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InfoBeam Part I
Information & News, by the Editors


Launch success for two SSTL-built smallsats

Surrey Satellite Technology Ltd. (SSTL) announced the successful launch of CARBONITE-2, an Earth Observation (EO) technology demonstration mission owned and operated by SSTL, and of the Telesat LEO Phase 1 communications satellite, an important milestone in Telesat’s plans to deploy a global LEO constellation for broadband communications services around the world.

CARBONITE-2 flight-ready at SSTL. Image credit SSTL/Beaucroft Photography

These two small SSTL satellites were launched into a 505 km. sun-synchronous orbit (SSO) on board a PSLV launch vehicle from the Satash Dhawan Space Center in Sriharikota, India, on January 12, 2018, at UTC/GMT 03:59. Following separation from the launch vehicle, SSTL is pleased to confirm that successful contact was made with both satellites and all initial system checks for both spacecraft are nominal.

CARBONITE-2 is a technology demonstration mission that will demo a low cost video-from-orbit solution using Commercial-Off-The-Shelf (COTS) technologies. The 100 kg. spacecraft flies a COTS telescope and HD video, both of which have been adapted for a space environment and integrated into a custom built framework. The imaging system is designed to deliver 1m resolution images and color HD video clips with a swath width of 5km.

Under a contract announced in November 2017, SSTL will supply British company Earth-i with CARBONITE-2 data for proving tasking, downlinking and image processing in preparation for a constellation of five CARBONITE series satellites.

CARBONITE-2 is the second technology demonstration satellite in the series to be launched by SSTL; the first, CARBONITE-1, was launched in 2015 and achieved full mission success by demonstrating the concept of a low-cost COTS video-from-orbit solution.

The CARBONITE-2 satellite flies enhanced avionics to provide increased data storage, faster data downlink, improved pointing accuracy, and a full color HD video camera. SSTL’s CARBONITE series of spacecraft have been specifically designed for large constellations.

Photo of the Telesat LEO Phase 1 satellite. Image credit SSTL/Kathryn Graham.

The simplified, rapid-build platform design incorporates SSTL’s flight-proven avionics and a large payload accommodation area to fly a variety of Earth observation sensors.

The Telesat LEO Phase 1 satellite, which will allow Telesat to test key performance parameters of its next generation global LEO constellation, has a mass of 168kg and was manufactured by SSTL in the UK. SSTL’s spacecraft operators will complete commissioning and orbit-raising maneuvers for the satellite from SSTL’s Spacecraft Operations Centre in Guildford.

Once the Telesat LEO Phase 1 satellite has reached its final planned orbit, command will be handed over to Telesat for in-orbit operation using the Ka band payload from Telesat’s ground station at Allan Park in Canada.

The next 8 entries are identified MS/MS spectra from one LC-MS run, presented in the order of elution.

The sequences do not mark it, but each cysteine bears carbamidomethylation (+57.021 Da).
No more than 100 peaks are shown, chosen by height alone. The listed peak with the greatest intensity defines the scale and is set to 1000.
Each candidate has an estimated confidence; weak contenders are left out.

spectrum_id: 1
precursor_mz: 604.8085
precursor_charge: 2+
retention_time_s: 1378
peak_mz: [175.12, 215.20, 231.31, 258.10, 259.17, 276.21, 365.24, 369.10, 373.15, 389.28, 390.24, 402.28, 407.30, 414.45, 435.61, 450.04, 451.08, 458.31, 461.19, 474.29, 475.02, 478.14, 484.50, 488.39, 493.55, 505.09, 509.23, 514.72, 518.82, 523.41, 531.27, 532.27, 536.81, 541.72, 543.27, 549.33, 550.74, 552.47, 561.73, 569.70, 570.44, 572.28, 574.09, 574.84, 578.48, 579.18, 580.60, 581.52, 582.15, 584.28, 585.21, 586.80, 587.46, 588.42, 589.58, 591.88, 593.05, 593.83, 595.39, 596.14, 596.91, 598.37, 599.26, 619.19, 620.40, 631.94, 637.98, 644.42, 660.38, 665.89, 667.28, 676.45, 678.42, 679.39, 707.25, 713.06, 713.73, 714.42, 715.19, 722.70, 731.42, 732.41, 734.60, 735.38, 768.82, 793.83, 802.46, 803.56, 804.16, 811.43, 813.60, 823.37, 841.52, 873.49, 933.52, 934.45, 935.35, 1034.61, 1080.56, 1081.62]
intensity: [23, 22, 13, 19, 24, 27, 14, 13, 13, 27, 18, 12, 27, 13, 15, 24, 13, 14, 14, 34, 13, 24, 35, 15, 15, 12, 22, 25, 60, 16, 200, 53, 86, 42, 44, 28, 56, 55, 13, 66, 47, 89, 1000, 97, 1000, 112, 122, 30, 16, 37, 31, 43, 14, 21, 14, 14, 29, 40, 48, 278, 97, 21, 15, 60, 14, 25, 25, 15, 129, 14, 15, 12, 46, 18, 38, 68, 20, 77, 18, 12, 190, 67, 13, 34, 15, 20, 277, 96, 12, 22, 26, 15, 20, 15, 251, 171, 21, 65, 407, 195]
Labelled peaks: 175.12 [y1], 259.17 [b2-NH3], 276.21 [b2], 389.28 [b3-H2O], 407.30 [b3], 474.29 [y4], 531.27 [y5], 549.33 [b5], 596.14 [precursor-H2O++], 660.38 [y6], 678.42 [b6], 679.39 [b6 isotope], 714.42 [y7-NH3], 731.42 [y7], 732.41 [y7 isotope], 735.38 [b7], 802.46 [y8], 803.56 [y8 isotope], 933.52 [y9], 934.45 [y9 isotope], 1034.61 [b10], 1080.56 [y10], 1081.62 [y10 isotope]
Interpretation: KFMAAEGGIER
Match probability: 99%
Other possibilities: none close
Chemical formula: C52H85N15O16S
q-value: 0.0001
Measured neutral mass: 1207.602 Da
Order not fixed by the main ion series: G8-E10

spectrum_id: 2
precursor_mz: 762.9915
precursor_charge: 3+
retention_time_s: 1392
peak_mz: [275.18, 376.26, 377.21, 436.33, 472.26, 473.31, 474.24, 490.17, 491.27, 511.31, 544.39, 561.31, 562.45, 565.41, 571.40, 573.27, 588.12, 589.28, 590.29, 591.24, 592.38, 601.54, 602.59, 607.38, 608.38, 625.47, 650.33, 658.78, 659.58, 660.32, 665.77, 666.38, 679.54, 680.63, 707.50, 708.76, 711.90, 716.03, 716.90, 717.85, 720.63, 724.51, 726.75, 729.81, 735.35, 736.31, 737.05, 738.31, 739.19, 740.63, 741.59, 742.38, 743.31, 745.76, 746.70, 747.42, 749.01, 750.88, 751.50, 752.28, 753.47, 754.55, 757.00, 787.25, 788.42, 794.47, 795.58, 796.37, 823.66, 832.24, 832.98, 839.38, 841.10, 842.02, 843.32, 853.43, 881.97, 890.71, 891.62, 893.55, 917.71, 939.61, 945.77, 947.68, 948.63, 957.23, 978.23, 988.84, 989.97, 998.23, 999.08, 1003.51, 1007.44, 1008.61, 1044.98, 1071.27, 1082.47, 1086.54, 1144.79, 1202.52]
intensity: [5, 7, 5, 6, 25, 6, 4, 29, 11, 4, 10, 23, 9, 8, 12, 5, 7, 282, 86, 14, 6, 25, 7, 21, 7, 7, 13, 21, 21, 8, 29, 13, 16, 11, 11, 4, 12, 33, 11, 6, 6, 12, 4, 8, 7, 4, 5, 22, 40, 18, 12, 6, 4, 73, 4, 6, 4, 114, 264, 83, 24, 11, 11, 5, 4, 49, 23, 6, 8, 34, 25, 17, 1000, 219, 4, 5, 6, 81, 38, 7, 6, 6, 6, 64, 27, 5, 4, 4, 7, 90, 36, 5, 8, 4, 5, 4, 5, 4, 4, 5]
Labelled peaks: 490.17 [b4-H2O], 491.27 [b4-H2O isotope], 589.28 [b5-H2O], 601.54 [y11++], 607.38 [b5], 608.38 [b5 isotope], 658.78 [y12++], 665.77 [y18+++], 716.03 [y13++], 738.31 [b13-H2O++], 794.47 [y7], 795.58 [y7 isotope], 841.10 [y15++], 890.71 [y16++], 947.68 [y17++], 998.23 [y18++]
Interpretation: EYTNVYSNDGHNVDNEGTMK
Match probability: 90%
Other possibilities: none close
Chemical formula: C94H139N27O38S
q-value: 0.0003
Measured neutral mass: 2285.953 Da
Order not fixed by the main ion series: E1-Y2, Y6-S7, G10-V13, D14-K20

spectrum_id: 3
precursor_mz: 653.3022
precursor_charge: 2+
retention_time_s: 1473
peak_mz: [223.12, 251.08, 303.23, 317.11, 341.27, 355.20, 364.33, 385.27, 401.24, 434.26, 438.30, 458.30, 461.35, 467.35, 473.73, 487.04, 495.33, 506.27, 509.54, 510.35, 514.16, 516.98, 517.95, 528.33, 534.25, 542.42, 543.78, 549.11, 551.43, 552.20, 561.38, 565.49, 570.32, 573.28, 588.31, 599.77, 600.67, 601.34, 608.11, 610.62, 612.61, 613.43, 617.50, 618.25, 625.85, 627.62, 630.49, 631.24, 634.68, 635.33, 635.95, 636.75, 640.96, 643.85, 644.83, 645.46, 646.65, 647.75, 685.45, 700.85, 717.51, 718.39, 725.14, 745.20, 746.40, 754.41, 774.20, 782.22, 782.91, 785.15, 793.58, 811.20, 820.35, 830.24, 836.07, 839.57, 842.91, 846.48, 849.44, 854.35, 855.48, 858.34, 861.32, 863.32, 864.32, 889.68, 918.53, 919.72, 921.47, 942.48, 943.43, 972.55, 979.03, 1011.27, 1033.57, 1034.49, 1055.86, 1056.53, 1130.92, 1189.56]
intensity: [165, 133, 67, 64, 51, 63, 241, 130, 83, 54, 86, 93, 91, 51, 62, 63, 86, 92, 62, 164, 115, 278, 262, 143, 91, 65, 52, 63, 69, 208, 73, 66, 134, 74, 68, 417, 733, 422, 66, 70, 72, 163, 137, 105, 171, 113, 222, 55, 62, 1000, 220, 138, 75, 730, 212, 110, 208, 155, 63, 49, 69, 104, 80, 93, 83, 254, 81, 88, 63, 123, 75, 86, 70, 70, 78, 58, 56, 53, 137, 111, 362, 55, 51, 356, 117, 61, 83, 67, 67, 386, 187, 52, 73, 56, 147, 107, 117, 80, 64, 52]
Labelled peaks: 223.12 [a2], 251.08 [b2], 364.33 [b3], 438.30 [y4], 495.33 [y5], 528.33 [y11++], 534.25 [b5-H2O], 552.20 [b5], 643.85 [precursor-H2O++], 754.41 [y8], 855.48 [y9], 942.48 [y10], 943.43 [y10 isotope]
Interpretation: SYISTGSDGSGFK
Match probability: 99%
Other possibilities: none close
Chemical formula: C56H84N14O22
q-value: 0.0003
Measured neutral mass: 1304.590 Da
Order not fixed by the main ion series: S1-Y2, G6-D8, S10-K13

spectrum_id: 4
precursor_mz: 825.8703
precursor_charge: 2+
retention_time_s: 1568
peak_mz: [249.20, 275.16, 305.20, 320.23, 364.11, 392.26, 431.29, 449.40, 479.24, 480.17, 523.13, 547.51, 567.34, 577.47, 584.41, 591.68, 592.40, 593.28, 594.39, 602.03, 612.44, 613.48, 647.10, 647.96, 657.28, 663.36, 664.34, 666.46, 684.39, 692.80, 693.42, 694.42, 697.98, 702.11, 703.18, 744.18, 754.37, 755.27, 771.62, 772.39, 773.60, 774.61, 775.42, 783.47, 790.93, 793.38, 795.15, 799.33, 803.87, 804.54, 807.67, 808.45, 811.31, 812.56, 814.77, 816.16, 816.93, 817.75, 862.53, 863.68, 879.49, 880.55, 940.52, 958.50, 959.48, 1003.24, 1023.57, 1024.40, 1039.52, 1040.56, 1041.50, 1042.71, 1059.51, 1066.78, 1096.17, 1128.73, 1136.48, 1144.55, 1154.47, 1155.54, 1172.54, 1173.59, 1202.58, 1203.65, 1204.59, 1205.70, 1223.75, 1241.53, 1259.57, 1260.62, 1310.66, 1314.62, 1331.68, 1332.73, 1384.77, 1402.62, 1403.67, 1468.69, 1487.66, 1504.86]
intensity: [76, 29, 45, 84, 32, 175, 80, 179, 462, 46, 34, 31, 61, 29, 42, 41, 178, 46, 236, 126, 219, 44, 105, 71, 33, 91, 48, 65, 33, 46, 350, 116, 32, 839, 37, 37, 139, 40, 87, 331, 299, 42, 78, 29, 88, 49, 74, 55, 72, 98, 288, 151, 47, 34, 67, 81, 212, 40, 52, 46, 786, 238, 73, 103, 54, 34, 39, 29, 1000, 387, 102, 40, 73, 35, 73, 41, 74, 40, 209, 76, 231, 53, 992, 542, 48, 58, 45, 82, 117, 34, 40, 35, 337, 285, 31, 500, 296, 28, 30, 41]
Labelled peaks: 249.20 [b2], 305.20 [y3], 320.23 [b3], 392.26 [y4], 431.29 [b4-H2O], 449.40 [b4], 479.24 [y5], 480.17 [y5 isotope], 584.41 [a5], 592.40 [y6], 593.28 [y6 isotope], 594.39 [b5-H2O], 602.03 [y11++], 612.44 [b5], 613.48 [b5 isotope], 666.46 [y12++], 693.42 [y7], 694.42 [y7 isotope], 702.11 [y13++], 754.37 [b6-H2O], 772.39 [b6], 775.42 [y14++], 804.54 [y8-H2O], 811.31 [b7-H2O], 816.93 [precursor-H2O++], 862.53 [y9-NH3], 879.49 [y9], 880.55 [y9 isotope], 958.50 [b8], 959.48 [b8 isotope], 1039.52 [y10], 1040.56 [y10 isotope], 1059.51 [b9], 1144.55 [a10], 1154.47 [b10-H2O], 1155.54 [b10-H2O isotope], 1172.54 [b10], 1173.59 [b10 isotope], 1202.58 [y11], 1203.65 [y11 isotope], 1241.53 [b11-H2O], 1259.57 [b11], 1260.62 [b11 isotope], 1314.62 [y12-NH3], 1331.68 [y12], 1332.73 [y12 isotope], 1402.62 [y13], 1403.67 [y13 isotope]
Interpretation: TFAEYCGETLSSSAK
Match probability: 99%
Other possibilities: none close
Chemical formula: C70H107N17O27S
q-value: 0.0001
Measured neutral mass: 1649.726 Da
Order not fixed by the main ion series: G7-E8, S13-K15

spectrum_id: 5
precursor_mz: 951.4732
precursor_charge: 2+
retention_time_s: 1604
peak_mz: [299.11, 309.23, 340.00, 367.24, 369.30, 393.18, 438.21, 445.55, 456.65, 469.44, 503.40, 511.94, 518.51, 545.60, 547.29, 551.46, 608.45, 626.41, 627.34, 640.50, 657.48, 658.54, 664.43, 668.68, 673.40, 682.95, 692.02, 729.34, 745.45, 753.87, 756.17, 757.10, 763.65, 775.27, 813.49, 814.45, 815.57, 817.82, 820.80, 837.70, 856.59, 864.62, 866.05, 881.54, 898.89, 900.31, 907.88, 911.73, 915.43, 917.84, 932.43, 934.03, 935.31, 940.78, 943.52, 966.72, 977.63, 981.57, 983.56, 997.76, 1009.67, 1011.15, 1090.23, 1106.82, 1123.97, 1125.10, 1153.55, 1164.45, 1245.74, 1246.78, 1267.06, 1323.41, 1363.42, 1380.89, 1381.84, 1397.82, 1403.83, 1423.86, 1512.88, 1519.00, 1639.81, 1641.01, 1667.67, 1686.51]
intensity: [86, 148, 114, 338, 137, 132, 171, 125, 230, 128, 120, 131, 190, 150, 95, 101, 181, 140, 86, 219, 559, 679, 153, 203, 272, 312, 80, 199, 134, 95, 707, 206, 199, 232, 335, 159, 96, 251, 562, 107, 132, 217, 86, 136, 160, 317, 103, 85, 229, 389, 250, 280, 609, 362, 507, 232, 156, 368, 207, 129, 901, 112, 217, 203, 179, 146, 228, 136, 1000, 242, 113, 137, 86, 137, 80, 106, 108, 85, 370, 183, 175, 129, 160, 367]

Sir Martin Sweeting, Executive Chairman of SSTL, said that this launch marks the start of two new pioneering missions: a technology demonstration for CARBONITE-2 and the initial deployment of Telesat’s global LEO constellation with their Phase 1 LEO satellite. He was particularly pleased that SSTL’s space technology expertise will be advancing NewSpace applications in both high throughput broadband and low cost video-from-orbit.

Space Flight Laboratory now engaged in Norsat-3 smallsat build

The Space Flight Laboratory (SFL) at the University of Toronto Institute for Aerospace Studies (UTIAS) has announced that NorSat-3, a 15 kilogram microsatellite, has been ordered by the Norwegian Space Center and that construction is well underway — NorSat-3 follows from the successful NorSat-1 and NorSat-2 satellites that were also built by SFL.

This satellite will carry an experimental navigation radar detector to augment ship detection capabilities from its Automatic Identification System (AIS) receiver. NorSat-3 will add another satellite to Norway’s assets in space — four in total so far, all producing data related to maritime traffic monitoring. Combining a navigation radar detector and AIS receiver will potentially provide much better maritime awareness for the Norwegian Coastal Administration, Armed Forces and other maritime authorities.

The satellite is funded by the Norwegian Coastal Administration and managed by the Norwegian Space Center. The Norwegian Defence Research Establishment (FFI) is leading the development of the radar detector payload which is funded by the Ministry of Defence. NorSat-3 is a civilian satellite designed to capture signals from civilian navigation radar.

Automatic Identification System (AIS) message reception alone may not provide a complete picture of maritime traffic. The problem of missing or manipulated AIS messages can only be addressed through the use of supplemental sensing technology. In the case of NorSat-3, a navigation radar detector provides some supplemental support for more accurate ship detection and identification. The detection of navigation radar from ships will provide the ability to verify the accuracy of received AIS messages and also the ability to detect ships whose AIS messages have not been received.

NorSat-3 represents another barrier breaking, paradigm-shifting advance in smaller satellites using SFL’s next-generation Earth Monitoring and Observation (NEMO) platform.

SFL built the NorSat-1 and -2 smallsats on behalf of the Norwegian Space Center with support from the Norwegian Coastal Authority, Space Norway, and the European Space Agency. The two smallsats were launched on July 14, 2017. Each weighs approximately 15 kilograms, with main body dimensions of 20x30x40cm.

NorSat-1 and -2 carry state-of-the-art Automatic Identification System (AIS) receivers built by Kongsberg Seatex to acquire messages from maritime vessels. In addition, NorSat-2 has a VHF Data Exchange (VDE) payload that enables higher bandwidth two-way communication with ships. Adding VDE enables increased messaging capacity, better reliability of message delivery, and increased range of ship-to-shore and ship-to-ship communication beyond direct line of sight.